We must set up at least one integration response because the non-proxy integration is being used at the integration request. You can read more about Setting up WebSocket API integration responses in API Gateway.

Here is the configuration for the $connect route key. Every value is initialized by default.


Set up a WebSocket API integration responses


Step 3: Deploy the WebSocket API

For the first-time deployment, we need to create a stage, such as “dev,” and give a sample description.

To test a WebSocket API, use wscat to connect to a WebSocket API and send messages to it. You can refer to the article for how to use wscat to connect to a WebSocket API and send messages to it.


Implement backend code

After creating a web API with ASP.NET Core, add a new controller WebSocketDemoController that has implemented the three methods Connect, Disconnect, SendMessage that map with 3 WebSocket API route keys $connect, $disconnect, $sendMessage.

public class WebSocketDemoController : ControllerBase
		/// <summary>
		/// The memory storage for the list of connectionIds
		/// </summary>
		private static readonly List<string> ConnectionIds = new List<string>();
		private readonly IWebSocketService _webSocketService;

		public WebSocketDemoController(IWebSocketService webSocketService)
			_webSocketService = webSocketService;

		/// <summary>
		/// Having a new connection from the client.
		/// </summary>
		public void Connect([FromBody] ConnectionModel connection)
			// Store connectionId in memory data

			// The connection.UserId can be used to identify which user using that connectionId

		/// <summary>
		/// There is a disconnected connection from the client.
		/// </summary>
		public void Disconnect([FromBody] ConnectionModel connection)
			// Remove connectionId out of memory data

		/// <summary>
		/// The clients send messages to the server
		/// </summary>
		public async Task SendMessage([FromBody] TextMessageModel input)
			// Get the connectionIds of other users in the chat room
			var connectionIds = ConnectionIds.Where(id => id != input.ConnectionId).ToList();

			// Sends the message to all connected clients using the new API Gateway Management API 
		        // that excepts the current connectionId
			await _webSocketService.SendMessage(connectionIds, "newMessage", input.Message);

For the Connect method, the ConnectionModel class will be mapped with the Request Template of $connect from the WebSocket API integration request.

public class ConnectionModel
    public string Id { get; set; }
    public string Domain { get; set; }
    public string Stage { get; set; }

Similarly, the TextMessageModel class will be mapped with the Request Template of the $sendMessage route.

public class TextMessageModel.
    public string ConnectionId { get; set; }
    public string Message { get; set; }

Once the backend API works, we will use backend APIs defined on WebSocketDemoController for the HTTP endpoint instead of the URL of WebSite.Hook.


Implement frontend code

Create an index.html file with the source code below.

<h1>Chat Room</h1>
<pre id="messages" style="height: 400px; overflow-y: scroll"></pre>
<input type="text" id="messageBox" placeholder="Type your message here" style="display: block; width: 100%; margin-bottom: 10px; padding: 10px;" />
<button id="send" title="Send Message!" style="width: 100%; height: 30px;">Send Message</button>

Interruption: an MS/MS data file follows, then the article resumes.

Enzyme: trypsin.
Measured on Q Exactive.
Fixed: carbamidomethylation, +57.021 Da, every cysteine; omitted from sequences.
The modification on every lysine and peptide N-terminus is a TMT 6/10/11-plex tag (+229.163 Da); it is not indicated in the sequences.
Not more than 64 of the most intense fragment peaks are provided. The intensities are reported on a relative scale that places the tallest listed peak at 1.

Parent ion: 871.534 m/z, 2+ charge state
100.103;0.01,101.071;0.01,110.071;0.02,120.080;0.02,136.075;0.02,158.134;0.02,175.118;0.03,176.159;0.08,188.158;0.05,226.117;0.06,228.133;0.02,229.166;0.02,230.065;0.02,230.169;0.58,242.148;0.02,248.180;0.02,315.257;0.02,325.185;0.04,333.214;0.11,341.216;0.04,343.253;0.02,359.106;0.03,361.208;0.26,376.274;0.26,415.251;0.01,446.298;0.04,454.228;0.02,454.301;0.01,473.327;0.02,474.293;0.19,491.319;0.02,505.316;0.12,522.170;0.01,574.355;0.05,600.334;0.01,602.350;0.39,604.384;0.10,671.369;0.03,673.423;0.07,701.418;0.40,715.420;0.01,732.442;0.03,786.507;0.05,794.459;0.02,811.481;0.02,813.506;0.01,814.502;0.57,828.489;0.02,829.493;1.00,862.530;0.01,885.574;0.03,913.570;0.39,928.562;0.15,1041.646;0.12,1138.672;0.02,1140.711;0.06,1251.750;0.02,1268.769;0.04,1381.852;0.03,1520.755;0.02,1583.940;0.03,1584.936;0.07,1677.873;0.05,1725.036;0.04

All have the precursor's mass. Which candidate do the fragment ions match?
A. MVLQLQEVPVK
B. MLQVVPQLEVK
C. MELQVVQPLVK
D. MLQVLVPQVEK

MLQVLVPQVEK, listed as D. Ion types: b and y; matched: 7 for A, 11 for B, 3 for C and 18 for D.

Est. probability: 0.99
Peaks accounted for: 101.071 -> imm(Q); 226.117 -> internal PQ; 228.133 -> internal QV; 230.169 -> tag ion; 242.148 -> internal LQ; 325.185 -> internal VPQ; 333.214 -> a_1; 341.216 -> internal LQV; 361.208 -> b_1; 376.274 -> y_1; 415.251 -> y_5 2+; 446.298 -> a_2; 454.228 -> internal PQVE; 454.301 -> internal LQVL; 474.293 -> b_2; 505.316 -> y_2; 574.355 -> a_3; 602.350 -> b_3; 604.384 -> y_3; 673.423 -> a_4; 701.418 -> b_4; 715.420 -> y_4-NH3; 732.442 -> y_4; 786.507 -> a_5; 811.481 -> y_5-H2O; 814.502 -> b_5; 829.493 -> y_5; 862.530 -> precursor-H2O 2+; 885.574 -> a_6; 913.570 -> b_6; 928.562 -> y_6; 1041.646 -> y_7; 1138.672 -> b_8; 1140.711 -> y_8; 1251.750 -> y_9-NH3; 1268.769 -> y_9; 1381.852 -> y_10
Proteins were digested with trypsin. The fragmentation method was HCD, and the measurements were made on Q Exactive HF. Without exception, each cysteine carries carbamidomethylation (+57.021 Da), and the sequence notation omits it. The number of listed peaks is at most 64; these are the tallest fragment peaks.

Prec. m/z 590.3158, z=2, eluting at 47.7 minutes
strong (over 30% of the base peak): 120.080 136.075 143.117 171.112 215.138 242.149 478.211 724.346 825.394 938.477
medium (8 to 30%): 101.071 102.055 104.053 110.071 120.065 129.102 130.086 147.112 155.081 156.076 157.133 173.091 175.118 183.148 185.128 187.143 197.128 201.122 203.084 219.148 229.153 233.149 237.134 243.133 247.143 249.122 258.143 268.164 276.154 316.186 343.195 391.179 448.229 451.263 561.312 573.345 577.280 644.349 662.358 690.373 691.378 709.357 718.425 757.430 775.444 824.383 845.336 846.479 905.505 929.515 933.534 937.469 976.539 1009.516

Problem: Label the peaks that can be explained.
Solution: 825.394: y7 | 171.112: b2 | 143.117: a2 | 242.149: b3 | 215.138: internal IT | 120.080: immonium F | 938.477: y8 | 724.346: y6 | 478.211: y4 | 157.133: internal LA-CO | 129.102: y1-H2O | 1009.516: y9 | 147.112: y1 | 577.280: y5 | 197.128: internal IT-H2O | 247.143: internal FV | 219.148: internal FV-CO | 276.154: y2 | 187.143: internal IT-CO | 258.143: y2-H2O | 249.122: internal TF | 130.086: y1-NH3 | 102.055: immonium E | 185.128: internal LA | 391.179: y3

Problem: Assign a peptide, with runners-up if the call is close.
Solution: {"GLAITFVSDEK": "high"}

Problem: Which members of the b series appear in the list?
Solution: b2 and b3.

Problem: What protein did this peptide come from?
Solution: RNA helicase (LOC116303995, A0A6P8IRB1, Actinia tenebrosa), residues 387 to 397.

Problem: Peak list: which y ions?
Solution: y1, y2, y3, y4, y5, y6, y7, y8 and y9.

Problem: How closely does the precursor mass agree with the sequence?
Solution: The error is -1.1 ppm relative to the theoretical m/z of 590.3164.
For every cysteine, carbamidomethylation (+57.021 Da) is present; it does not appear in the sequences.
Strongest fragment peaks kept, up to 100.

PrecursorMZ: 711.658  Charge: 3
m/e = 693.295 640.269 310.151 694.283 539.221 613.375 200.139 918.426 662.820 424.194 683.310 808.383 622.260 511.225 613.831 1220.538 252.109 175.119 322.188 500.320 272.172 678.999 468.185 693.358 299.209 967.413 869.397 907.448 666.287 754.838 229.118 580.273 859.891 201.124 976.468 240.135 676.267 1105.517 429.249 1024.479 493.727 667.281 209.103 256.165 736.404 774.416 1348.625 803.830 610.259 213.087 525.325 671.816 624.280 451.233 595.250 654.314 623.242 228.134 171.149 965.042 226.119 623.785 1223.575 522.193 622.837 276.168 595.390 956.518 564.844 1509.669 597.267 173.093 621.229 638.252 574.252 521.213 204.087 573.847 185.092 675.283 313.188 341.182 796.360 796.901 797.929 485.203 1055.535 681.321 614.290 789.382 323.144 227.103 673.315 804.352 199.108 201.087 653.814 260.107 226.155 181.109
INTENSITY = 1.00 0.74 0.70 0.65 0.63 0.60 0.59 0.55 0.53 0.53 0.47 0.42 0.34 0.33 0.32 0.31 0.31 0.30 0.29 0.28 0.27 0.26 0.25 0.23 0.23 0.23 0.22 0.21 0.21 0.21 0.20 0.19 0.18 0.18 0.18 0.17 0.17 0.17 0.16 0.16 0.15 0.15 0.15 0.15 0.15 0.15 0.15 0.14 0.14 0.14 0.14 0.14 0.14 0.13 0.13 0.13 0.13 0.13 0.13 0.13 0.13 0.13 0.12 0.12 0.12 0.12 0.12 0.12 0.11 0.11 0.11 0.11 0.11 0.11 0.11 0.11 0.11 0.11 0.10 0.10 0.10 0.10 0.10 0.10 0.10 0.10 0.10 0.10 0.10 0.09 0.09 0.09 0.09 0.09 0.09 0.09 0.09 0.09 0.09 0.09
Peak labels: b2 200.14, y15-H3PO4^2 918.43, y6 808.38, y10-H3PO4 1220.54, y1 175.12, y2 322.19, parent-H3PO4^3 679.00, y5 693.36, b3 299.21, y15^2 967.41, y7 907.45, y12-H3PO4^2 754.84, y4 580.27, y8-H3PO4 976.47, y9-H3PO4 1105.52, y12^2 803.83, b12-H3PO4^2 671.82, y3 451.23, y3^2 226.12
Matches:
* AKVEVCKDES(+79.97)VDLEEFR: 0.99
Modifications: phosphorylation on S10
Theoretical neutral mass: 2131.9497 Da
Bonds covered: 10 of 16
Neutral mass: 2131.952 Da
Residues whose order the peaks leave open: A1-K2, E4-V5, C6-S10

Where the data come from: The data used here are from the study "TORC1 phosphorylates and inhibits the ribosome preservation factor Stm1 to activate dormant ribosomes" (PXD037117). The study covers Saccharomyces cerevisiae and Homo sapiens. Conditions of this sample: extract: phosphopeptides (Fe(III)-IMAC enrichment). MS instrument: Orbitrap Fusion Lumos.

(function() {
    const sendBtn = document.querySelector('#send');
    const messages = document.querySelector('#messages');
    const messageBox = document.querySelector('#messageBox');

    let ws;

    function showMessage(message, isOutgoing) {
      messages.textContent += isOutgoing ? `\n\n You: ${message}` : `\n\n Another User: ${message}`;
      messages.scrollTop = messages.scrollHeight;
      messageBox.value = '';

    function init() {
      if (ws) {
        ws.onerror = ws.onopen = ws.onclose = null;

      // connect to Websocket server
      ws = new WebSocket("your_websocket_endpoint");
      ws.onopen = (e) => {
        console.log('Connection opened!');
      // An event listener to be called when a message is received from the server
      ws.onmessage = function (e) {
        var data = JSON.parse(;
        showMessage(data.payload, false);
      // An event listener to be called when the connection is closed.
      ws.onclose = function() {
        ws = null;
        console.log('Connection closed!');

      sendBtn.onclick = function() {
        if (!ws) {
          showMessage("No WebSocket connection :(");
          return ;

        var data = JSON.stringify({
        "action": "sendMessage",
        "message": messageBox.value

        // Send a new message to the sendMessage route key

        // Show the outgoing message
        showMessage(messageBox.value, true);



Step 4: Demo

To demo the app, we run the index.html files in two browser tabs: a normal tab and an incognito tab as two different users.


Demo real-time application using WebSocket API

For a better understanding, you can discover my demo source code here.


Essential Notes for WebSocket APIs

API Gateway can handle messages up to 128 KB with a maximum size of 32 KB per frame. If a message is larger than 32 KB, you must divide it into multiple frames, each 32 KB or smaller. If a larger message is attempted to send, the connection will be closed with code 1009.


Final thoughts

I recommend using AWS Websocket APIs for real-time applications rather than building your own WebSocket APIs. Because it is stable on production, and you no longer worry about hosting, load balancing, and scalability in the future. You, therefore, can focus on implementing other essential features to serve your users. Another alternative is to use Azure SignalR Service from Microsoft Azure for the same purpose.

I hope this article is helpful to you. Happy coding!


CTA Enlab Software



About the author

Trong Pham

I’m a Software Engineer at Enlab Software. I am interested in .NET programming, SQL Server, and system architectures. What motivates me to code and create software products is helping people improve their business efficiency. When not at work, I'm into playing music or football.